Two recent papers on Adiabatic Compressed Air Energy Storage (ACAES)

August 4, 2021

Adiabatic Compressed Air Energy Storage (ACAES) and other next generation CAES concepts have long been touted as potential large-scale energy storage options for the future, however thus far this potential has never been realised. In our two latest papers, Why is adiabatic compressed air energy storage yet to become a viable energy storage option? in iScience and Adiabatic compressed air energy storage in Joule, we explore the lack of success in ACAES, presenting a novel take on the challenges and opportunities for this potentially game-changing energy storage option.

Most people are familiar with the act of blowing up a balloon, and then releasing the end and watching it fly around the room. This is an everyday example of energy stored in compressed air. Of course, while entertaining, this isn’t a particularly useful exercise. However, the concept of compressed air energy storage can also be deployed for utility scale storage of electricity. On the face of it, it sounds simple: To store energy, run a compressor and store the high pressure compressed air. To release energy, just release the air from its container, using the pressure difference between the stored air and the ambient atmosphere to drive a turbine and generate work.

An entertaining but useless compressed air energy storage system.

However, there are several challenges to be able to do this on a utility scale. When air is compressed to a high pressure (required to get a reasonable energy density), it gets very hot. This hot air is more difficult to store than cool air and it is challenging for the compressors’ operation. Therefore, industrial compressors which reach high pressures normally cool the air during the compression process, removing heat during and after the compression stages. This stops the air reaching very high temperatures.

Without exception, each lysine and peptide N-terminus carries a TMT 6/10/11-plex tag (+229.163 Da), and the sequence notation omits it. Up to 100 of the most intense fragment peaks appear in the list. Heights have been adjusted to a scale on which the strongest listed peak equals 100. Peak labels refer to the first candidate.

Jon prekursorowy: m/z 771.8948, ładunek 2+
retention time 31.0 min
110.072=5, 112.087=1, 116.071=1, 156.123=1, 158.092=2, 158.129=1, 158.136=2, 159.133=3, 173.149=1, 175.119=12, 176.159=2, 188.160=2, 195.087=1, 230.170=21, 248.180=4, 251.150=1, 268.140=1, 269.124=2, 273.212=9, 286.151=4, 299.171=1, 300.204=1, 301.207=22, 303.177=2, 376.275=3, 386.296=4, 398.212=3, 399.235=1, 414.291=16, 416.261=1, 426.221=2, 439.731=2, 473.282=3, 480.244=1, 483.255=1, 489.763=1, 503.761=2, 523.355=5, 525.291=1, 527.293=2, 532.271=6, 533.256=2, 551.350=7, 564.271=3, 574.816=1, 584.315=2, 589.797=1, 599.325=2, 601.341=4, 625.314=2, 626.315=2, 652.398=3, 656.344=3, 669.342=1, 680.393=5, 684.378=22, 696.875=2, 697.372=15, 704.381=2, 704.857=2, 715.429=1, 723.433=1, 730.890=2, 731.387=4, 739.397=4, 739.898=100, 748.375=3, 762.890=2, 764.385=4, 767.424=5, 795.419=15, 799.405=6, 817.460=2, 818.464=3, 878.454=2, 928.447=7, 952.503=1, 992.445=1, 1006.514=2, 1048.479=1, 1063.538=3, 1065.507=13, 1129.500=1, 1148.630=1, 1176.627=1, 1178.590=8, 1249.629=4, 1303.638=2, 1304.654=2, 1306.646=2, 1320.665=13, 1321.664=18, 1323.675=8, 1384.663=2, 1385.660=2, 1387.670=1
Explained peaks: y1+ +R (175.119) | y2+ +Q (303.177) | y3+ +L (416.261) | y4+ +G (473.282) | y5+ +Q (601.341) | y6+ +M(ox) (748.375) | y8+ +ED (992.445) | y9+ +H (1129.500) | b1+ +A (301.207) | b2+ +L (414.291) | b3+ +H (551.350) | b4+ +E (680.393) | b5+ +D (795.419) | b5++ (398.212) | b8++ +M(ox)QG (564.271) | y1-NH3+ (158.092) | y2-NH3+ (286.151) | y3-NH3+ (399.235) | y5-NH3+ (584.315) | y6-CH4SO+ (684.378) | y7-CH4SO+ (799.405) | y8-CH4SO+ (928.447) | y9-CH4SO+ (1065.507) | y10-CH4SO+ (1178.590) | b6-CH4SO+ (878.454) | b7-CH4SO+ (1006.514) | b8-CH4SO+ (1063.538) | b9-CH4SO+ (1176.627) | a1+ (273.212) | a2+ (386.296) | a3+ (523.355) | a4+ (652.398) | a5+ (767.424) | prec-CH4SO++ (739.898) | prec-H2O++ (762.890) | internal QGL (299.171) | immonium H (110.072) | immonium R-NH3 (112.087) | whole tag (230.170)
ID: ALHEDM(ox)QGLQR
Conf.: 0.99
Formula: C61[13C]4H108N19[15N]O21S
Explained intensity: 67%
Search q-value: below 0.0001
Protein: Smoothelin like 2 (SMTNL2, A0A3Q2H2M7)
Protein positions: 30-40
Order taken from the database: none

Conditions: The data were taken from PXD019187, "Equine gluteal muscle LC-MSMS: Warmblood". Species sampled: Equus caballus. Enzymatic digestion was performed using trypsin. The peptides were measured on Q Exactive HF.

The problem with this is that when cool air is expanded, it rapidly gets very cold. For example, using $T_{out}=T_{in}(\frac{p_{out}}{p_{in}})^{\frac{\gamma-1}{\gamma}}$, we find that when the inlet air is $300$K ($\sim27$C) and the expansion pressure ratio is $10$, the outlet temperature is $\sim155.4$ K ($-117.8$C), introducing condensation and possibly ice crystals into the turbines which are both highly damaging to the blades. The expansion of this cool air also generates much less work than was required to compress it, so the system isn’t very efficient. Therefore, the process in a utility scale compressed air energy storage heats the cool compressed air prior to the expansion through the turbines. This heating is achieved using combustion of natural gas, allowing the air to enter the turbine inlets at temperatures much higher than those achieved in the compression. This process is known as Diabiatic Compressed Air Energy Storage or DCAES. There are two DCAES plants that operate today, which together have more than 80 years of operational experience. Huntorf, Germany and McIntosh Alabama, USA.

The compression train at the Huntorf CAES plant

You might be thinking that the DCAES process sounds an awful lot like a gas turbine now… and you’d be right. The DCAES process is similar to an Open Cycle Gas Turbine (OCGT), with the major difference being that the compressors and turbines operate at different times. This temporal difference and the much higher air pressures (up to 72 bar in storage) give DCAES a significant storage element. For example, of the two existing DACES plants, the more modern McIntosh plant requires 0.69 kWh of off-peak electricity and 1.17 kWh natural gas to produce 1 kWh of peak electricity. This can be compared to an OCGT by itself, which may achieve an energy efficiency of around 40%, thus requiring approximately 2.5 kWh of natural gas to produce 1 kWh of peak electricity. But these DCAES systems still require fossil fuels, and therefore, are not the sustainable energy storage we need for the future.